Disaster Response as a More Suitable Task for Others
Militaries will increasingly be needed for disaster and emergency response to environmental disasters. In point 36 of its 2022 Strategic Concept, NATO recognizes the need to guarantee the resources, capabilities, training, and command structures to deploy and sustain military and civilian crisis management. Experts point to the wide range of unique resources that militaries can contribute to disaster mitigation, ranging from monitoring and early-warning systems to strategic anticipation capabilities and rapid assessments of the specific relief supplies needed.
But how much responsibility should NATO bear in this objective? Climate change-related disasters ignore borders and will likely occur in multiple regions simultaneously, meaning resources would be most efficiently managed at an international level. Still, NATO’s primary role remains effective defense and deterrence. If NATO’s forces are increasingly deployed for humanitarian purposes, this might impact their responsiveness for territorial defense. Furthermore, NATO is a purely intergovernmental organization. NATO’s reliance on consensus might undermine its ability to swiftly respond to environmental emergencies.
Arguably, the EU is better placed to take responsibility in the transatlantic disaster response, while NATO, tackling the war in Ukraine, should focus on its primary task of territorial defense. While NATO’s European-Atlantic Disaster Response Coordination Center (EADRCC) has been used in civil emergencies in the past, it still remains underutilized and underfunded. The EU’s Emergency Response Coordination Center coordinates its Civil Protection Mechanism, which has often been activated by EU and non-EU countries. Also, Finland and Sweden joining NATO should bolster NATO-EU cooperation and thereby allow the EU to take over some coordination and monitoring efforts while being able to draw on NATO’s resources. Importantly, the EU has a comparative advantage in tasks with both civilian and military dimensions, with NATO being specialized on the latter.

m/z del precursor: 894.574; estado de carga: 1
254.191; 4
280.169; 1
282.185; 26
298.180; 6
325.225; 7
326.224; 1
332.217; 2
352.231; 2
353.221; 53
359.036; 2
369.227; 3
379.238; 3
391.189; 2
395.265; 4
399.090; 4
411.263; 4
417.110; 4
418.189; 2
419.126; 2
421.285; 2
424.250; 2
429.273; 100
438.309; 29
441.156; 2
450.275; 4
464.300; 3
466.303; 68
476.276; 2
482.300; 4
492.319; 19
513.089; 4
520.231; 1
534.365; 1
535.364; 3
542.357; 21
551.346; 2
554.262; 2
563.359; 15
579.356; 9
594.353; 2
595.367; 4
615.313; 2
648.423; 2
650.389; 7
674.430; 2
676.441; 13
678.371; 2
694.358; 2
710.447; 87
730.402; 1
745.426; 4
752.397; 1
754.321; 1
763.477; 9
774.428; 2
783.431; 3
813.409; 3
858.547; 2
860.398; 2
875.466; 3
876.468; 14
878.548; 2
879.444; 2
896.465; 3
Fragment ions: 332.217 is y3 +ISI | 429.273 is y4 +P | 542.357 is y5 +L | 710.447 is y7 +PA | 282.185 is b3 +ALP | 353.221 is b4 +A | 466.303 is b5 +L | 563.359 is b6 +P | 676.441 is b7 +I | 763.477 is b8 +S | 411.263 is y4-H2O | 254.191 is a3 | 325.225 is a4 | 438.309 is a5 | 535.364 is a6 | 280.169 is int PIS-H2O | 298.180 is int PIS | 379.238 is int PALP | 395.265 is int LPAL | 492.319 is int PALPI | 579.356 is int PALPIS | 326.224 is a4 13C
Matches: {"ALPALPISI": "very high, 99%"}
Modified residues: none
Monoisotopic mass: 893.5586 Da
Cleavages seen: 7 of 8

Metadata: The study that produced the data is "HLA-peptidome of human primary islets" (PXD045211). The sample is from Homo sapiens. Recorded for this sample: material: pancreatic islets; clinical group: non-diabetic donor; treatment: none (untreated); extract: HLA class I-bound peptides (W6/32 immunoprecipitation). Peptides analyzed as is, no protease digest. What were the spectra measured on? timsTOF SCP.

Hence, NATO, the EU, and other skilled organizations should discuss who will bear the primary responsibility in the European and Transatlantic disaster response, and how responsibility and resources can be more effectively shared and coordinated. While NATO should support when strategic skills and military resources are required, other organizations like the EU should take on leadership in the field of disaster response.
NATO’s Obligation for Mitigation
Climate change will lead to more collective and individual insecurity, which means NATO cannot ignore this challenge. Stoltenberg announced NATO’s first climate target in June, aiming to reduce emissions by 45% by 2030 and down to zero emissions by 2050. This target is necessary, considering the carbon footprint of militaries. The US Department of Defense alone is the world’s largest petroleum consumer. Moreover, military emissions are often exempted from states’ climate targets, leading to many underreported and unregulated excess emissions.
Unfortunately, NATO’s targets face valid criticisms. First, the target only relates to NATO’s own assets, whose missions are minimal compared to those of national allies’ contributions. Second, NATO’s emission monitoring methodology has not been publicized, undermining the target’s verifiability.
Hence, while NATO should keep the target, or, better yet, increase it, and publicize its methodology, NATO would do better in using its platform to coordinate and encourage national governments to produce and procure more sustainable military equipment and energy sources. Such transitions must be handled carefully, to prevent vulnerabilities to NATO allies’ interoperability and new supply chain dependencies. With NATO’s again increasing carbon footprint given its support for Ukraine, it is crucial that NATO uses its platform to remind Allies of the need to reduce greenhouse gas emissions and to agree on common targets.
Clearly, NATO has a role to play in the climate response, but not as fully envisaged as in the 2022 Strategic Concept. As Jens Stoltenberg reiterated, NATO is not the first responder to climate change, but a military alliance. Arguably, NATO acts the best as a platform for consultations between partners and research experts, while NATO leaders like the Secretary General can motivate allies in certain directions. It should act as an oversight and coordination body, to both ensure that allies commit themselves to these important goals, and that they do not contradict NATO’s primary purpose: transatlantic security and defense.